An evolving malware threat that began with a campaign targeting people in Poland exclusively, has now expanded to include targets in a number of different countries as well as new functionality intended to get around detection systems and hit a larger number of potential victims.
The threat is known as Brushaloader and it is used as a first-stage component to load other pieces of malware. Typically it’s been seen loading the DanaBot malware, a complex banking trojan that can steal; banking credentials in a number of ways an inject malicious processes into the victim’s browser. Researchers with Cisco’s Talos Group have been tracking the Brushaloader threat since it emerged in the middle of 2018 and have seen a spike in the volume of phishing messages containing the loader in recent months and also a change in the target demographics.
The first campaigns involving Brushaloader targeted Polish speakers and used a fake invoice as the lure. The attachment would typically be a RAR file with embedded VBscript that was capable of downloading and installing the Brushaloader component, which in turn, would install the DanaBot malware. The attackers behind the campaign used simple phishing techniques to entice victims to open the attachment, specifically the use of the Polish word for “invoice”. This is a mirror image of the way that many English-language financial phishing campaigns work, using phony invoices or purchase orders as the bait.
“The script itself already had some interesting techniques associated with sandbox or network simulation evasion, which we will discuss later in the blog. It wasn't too heavily obfuscated and was clean and efficient at establishing command and control (C2) communication with a hard coded IP address via HTTP using wscript,” a new Talos analysis of the Brushaloader campaign says.
“Over time a pattern started to emerge and the campaigns would run for a week or two and then go quiet for a couple weeks before restarting. The modus operandi for the actor was largely the same throughout, Polish language spam campaigns related to invoices or Faktura that contained a RAR file with malicious VBScript inside. One thing of note about these campaigns is in the downtime changes and improvements were being made to the way the VBScript tries to evade detection and analysis or the ways in which the C2 communication was established.”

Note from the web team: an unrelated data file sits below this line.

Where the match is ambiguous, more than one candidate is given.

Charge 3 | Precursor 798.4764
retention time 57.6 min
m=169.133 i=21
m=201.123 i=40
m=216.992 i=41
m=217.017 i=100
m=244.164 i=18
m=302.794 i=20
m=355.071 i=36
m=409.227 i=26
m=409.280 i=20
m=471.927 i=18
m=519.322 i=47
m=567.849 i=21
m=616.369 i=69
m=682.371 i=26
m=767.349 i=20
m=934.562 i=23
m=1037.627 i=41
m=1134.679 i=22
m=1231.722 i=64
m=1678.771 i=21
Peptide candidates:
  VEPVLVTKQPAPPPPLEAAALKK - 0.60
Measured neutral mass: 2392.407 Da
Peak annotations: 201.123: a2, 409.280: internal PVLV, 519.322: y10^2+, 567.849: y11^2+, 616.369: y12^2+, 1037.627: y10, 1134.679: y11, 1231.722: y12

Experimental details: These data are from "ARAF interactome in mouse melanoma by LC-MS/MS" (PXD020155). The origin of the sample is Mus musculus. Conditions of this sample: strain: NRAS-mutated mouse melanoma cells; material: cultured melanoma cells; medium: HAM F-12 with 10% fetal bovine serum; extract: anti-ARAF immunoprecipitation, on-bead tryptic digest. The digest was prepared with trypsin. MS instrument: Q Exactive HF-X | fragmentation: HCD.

As the months went by, the operators of the campaigns began to shift tactics and improve the malware they were delivering. To begin with, the operators added some functionality to evade network simulation, specifically a function that would check in with a non-existent domain and then go into a recursive loop if that request was successful.
“This is an elegant, simple way to determine if network simulation is occurring and stopping execution. These simple techniques can be incredibly effective at avoiding some types of detection and analysis,” the Talos analysis says.
That check continued to evolve over the course of the fall, and the Brushaloader operators also began targeting different victim groups, such as German and Italian speakers. The Brushaloader threat itself also continued to evolve, including a change to the VBscript that allowed the attackers to read and write files on disk on compromised machines. A campaign that began in January implemented these changes and also featured some other modifications.
“One of the biggest changes in this campaign was the move toward powershell and away from wscript that was previously used to execute commands, gather system information, and provide additional payloads. Additionally, this campaign was on a scale we previously hadn't seen from Brushaloader and could be an indicator the loader may be ready for a more wide distribution, with the potential to have reach outside of just Europe,” the Talos researchers said.
That campaign ended earlier this month but the Talos team expects development of the Brushaloader threat to continue, especially given how quickly it has evolved in its short life.